1. Mr Mowen had a propensity to do this as shown by other proceedings;
  1. If he had obtained proper legal advice Mr Mowen would have known that his proceedings were utterly misconceived;
  1. The proceedings were doomed to failure from the start;
  1. The solicitors for the defendant had warned Mr Mowen on 27 September 2017 in a letter written “without prejudice save as to costs” that his action was doomed to failure and had informed him of the precise basis upon which summary judgement would be sought against him in a letter dated 7 November 2017;
  1. A Calderbank offer was made in the letter of 27 September inviting Mr Mowen to discontinue and in exchange the defendant would bear its own costs. Mr Mowen was advised that if he persisted the defendant would seek indemnity costs.

The plaintiff’s submissions

  1. Mr Mowen provided written submissions. As in the substantive applications Mr Mowen’s submissions are again unresponsive to the points in issue. I have ordered they be sealed up as they again contain scurrilous material. Apart from that, they consist to a large degree of assertions that there is a conspiracy in the judiciary to deny Mr Mowen his rights.
  1. Mr Mowen also appeared and provided oral submissions. They are, in full, as follows:

MR B.A. MOWEN:  Mr McMeekin, I’m only here for five minutes.  I told you at the start of things that you had no standing in this matter being heard without a jury or in the presence of a jury.  I am preparing documents to be filed with the Crime and Corruption Commission, and they will be served next week.  I have much more important things than to sit here and allow you to give my property away to criminals who have no right to it.  So good morning to you, Mr McMeekin, and the rest of you criminals.[2]

The principles

  1. The granting of costs on an indemnity basis should be reserved “for unusual cases or cases involving unreasonable conduct” established on “clear grounds”: Mizikovsky v Queensland Television Ltd;[3] Chaina v Alvaro Homes Pty Ltd.[4]
  1. Where a party seeks to rely on the alleged imprudent rejection of a Calderbank offer the relevant considerations are generally those identified as material by the Victorian Court of Appeal in Hazeldene’s Chicken Farm Pty Ltd v Victorian WorkCover Authority (No 2)[5] a decision which has been accepted as authoritative in Queensland in relation to Calderbank offers: J & D Rigging Pty Ltd v Agripower Australia Ltd & Ors.[6] The matters suggested in Hazeldene’s Chicken Farm were:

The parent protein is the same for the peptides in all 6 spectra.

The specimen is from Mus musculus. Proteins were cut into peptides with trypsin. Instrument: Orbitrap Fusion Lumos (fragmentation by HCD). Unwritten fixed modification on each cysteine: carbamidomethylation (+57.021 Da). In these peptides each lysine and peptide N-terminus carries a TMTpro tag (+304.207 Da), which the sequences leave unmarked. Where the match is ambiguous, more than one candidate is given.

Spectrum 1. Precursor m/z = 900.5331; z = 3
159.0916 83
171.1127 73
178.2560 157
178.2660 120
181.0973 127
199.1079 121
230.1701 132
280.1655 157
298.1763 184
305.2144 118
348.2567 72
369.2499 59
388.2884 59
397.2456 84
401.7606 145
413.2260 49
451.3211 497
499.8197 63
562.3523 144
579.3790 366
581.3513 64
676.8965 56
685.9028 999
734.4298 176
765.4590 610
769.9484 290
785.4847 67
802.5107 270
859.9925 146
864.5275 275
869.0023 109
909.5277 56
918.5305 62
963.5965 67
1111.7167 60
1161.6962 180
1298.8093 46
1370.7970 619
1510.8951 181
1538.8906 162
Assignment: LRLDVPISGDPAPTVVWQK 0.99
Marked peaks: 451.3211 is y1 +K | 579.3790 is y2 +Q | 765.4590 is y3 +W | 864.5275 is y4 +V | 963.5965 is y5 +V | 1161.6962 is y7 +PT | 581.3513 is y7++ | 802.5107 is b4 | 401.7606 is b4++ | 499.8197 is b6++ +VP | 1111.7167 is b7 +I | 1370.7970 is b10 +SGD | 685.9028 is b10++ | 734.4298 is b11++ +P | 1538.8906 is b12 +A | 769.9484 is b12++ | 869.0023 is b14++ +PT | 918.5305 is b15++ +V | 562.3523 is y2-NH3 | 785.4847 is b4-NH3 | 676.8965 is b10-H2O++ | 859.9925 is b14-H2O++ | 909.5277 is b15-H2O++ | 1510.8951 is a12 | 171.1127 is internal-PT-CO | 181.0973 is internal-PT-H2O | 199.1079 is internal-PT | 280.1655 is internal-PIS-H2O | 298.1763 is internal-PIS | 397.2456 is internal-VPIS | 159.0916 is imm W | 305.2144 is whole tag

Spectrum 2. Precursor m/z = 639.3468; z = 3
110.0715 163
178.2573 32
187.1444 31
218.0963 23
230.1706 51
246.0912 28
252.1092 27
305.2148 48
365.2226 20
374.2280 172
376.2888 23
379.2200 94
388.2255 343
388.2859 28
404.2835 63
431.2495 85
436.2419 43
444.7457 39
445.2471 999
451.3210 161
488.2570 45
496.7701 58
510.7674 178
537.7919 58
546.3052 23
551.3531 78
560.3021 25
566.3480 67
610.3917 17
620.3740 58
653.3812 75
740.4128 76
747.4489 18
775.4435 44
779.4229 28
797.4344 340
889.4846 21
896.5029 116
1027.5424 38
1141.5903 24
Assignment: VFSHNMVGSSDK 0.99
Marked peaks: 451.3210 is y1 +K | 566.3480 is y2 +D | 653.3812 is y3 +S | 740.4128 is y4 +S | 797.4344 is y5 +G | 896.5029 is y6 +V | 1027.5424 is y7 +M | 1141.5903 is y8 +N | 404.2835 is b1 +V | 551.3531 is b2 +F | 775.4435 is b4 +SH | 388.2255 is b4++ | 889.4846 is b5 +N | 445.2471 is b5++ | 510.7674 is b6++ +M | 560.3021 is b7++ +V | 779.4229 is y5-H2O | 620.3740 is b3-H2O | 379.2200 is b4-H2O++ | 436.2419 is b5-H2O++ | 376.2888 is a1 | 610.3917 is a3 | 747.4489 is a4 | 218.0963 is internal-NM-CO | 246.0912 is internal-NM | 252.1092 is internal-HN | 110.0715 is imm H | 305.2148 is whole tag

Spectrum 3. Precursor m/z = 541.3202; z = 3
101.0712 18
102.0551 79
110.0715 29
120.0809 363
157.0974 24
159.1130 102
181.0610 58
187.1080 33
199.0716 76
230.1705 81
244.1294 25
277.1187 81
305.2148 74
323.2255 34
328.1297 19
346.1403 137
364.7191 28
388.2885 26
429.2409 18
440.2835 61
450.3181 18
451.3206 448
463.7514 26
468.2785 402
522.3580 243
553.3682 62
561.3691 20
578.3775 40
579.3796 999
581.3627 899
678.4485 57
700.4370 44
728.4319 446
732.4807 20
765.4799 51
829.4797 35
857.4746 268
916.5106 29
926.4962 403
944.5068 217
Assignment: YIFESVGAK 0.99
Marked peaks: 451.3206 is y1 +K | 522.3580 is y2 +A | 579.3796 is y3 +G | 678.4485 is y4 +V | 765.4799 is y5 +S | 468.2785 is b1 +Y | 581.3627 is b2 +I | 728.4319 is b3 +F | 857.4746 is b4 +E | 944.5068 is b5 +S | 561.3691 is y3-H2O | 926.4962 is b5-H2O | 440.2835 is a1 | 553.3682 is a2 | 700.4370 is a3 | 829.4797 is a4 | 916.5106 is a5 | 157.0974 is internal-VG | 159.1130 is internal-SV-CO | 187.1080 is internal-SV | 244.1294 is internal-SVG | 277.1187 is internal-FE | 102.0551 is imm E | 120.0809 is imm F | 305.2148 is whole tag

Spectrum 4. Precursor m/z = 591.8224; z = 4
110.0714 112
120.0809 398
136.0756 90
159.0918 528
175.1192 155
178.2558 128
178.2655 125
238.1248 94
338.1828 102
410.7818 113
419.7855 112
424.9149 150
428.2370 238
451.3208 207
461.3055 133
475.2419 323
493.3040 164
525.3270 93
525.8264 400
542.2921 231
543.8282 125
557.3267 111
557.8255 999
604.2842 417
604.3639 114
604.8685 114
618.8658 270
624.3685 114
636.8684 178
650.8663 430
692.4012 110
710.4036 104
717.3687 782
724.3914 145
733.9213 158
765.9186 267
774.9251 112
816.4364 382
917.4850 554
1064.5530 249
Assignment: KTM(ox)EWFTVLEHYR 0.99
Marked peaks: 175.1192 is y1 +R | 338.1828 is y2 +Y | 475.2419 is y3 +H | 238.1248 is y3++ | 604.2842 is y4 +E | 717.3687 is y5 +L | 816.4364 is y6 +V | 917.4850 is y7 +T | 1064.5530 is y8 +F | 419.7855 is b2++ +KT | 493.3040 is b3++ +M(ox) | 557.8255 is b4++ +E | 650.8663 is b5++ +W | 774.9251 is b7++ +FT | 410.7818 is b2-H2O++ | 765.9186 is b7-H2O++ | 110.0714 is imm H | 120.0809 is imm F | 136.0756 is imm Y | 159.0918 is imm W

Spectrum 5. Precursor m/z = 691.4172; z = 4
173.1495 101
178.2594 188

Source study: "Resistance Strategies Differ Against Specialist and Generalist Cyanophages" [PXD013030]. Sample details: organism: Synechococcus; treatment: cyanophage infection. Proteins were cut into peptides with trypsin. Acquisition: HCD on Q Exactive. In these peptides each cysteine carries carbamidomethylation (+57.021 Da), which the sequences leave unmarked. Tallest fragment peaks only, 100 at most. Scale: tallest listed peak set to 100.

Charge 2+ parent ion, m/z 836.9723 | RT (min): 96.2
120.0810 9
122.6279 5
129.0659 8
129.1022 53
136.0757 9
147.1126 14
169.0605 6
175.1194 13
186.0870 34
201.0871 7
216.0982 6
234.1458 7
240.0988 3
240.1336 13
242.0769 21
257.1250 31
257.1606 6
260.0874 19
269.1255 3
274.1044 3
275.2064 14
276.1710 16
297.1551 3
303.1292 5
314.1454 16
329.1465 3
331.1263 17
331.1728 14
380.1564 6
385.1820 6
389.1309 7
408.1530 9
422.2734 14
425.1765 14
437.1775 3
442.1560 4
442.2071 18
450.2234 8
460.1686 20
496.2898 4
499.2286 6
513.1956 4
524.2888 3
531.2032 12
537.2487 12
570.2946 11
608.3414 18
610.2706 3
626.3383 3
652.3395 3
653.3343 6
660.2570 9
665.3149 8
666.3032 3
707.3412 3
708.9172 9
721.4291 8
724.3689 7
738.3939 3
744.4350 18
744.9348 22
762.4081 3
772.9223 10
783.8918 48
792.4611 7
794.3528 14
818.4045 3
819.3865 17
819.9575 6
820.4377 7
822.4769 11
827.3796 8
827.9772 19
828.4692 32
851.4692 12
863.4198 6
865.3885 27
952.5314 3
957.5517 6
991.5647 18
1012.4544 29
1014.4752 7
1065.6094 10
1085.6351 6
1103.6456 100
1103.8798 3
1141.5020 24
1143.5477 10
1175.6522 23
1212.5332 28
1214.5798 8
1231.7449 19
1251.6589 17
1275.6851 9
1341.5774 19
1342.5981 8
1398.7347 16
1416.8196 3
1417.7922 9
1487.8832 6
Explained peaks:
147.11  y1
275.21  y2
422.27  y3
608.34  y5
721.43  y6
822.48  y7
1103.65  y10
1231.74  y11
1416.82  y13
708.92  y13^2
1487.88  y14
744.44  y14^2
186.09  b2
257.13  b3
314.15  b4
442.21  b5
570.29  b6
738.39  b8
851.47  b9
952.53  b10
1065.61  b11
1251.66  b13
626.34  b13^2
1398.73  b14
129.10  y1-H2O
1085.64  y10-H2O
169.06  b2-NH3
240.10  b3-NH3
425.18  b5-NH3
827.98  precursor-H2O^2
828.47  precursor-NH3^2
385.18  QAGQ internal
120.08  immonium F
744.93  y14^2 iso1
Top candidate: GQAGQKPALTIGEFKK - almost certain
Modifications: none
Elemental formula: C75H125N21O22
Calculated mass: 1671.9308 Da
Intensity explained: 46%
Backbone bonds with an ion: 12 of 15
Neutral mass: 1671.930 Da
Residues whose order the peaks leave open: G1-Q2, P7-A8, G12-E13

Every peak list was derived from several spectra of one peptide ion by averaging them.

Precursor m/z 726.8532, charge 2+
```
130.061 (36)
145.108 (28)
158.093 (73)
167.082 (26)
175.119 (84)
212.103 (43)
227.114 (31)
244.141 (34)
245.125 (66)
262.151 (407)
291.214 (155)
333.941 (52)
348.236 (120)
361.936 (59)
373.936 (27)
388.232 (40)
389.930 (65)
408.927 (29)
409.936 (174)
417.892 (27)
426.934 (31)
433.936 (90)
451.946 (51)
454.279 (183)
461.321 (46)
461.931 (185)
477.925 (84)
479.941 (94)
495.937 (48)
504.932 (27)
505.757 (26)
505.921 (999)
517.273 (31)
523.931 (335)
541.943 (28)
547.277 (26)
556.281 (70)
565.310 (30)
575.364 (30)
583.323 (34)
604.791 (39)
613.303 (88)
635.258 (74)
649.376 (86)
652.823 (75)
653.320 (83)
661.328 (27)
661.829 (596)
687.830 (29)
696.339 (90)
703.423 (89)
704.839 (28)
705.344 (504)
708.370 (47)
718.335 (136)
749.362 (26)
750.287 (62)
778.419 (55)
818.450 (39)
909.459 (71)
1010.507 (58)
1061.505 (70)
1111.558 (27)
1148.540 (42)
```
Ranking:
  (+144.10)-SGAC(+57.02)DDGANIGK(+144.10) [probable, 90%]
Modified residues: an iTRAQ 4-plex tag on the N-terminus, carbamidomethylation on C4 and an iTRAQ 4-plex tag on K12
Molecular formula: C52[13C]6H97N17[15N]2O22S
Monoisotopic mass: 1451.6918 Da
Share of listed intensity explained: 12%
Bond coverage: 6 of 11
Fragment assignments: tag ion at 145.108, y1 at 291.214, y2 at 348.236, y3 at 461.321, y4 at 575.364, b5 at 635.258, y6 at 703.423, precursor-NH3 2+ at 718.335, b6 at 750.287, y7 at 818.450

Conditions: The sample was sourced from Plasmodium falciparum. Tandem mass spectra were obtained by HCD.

1. the stage of the proceeding at which the offer was received;
  1. the time allowed to the offeree to consider the offer;
  1. the extent of the compromise offered;
  1. the offeree’s prospects of success, assessed as at the date of the offer;
  1. the clarity with which the terms of the offer were expressed;
  1. whether the offer foreshadowed an application for an indemnity costs in the event of the offeree’s rejecting it.
  1. Special considerations seem to apply to indemnity costs orders against litigants in person: Macedon Ranges Shire Council v Thompson;[7] Wentworth v Rogers (No 5);[8] Bhagat v Royal and Sun Alliance Life Assurance Australia Ltd.[9] Some cases speak of a reluctance to make such orders: Spalla v St George Motor Finance (No 8).[10] 
  1. The concern is to ensure that a litigant in person does not lose out because of a lack of expertise: see the observations of Hodgson CJ in Eq in Bhagat.[11] The point perhaps is more that a person who lacks the financial means to employ lawyers with appropriate expertise should not be penalised. The balancing consideration is that such litigants can cause others great hardship and expense. Fraudulent or unreasonable behaviour would overshadow any such limitations: see Salfinger v Niugini Mining (Australia) Pty Ltd (No 4)[12] per Heerey J; Vink v Tuckwell (No 3)[13] per Robson J approved in Macedon Ranges Shire Council v Thompson.[14]
  1. Of relevance to the defendant’s arguments here are the observations of Meagher JA in Quach v Health Care Complaints Commission (No 2):[15]  

“This Court has made orders against litigants in person for the payment of indemnity costs where their proceedings were ‘obviously doomed to fail’ and the litigant maintained the proceedings after having been informed of that fact, or of a procedural defect in the formulation of their claim: Reimers v Health Care Complaints Commission [2013] NSWCA 366 at [23] per Barrett JA (Macfarlan and Meagher JJA agreeing). See also Martin v State of New South Wales (No 6) [2011] NSWCA 281 at [8].”

  1. There the advice ignored by the litigant had come from the Registrar of the Court of Appeal and a the solicitor acting for the Commission and was to the effect that the Court may not make orders of the kind sought by him under s 69 of the Supreme Court Act 1970 (NSW), where a statutory right of appeal exists and has not been pursued. Meagher JA concluded:[16]

“Whilst the decision of the Practitioner to file the notices of motion might have been excused on account of his lack of legal expertise, no such allowance should be made after their difficulties were brought to his attention in June 2015. Notwithstanding the matters raised with him, the Practitioner persevered. In these circumstances, his conduct meets the description of the type of delinquency said to justify an order for the payment of costs on an indemnity basis: Oshlack v Richmond River Council [1998] HCA 11; 193 CLR 72 at [44].”

Discussion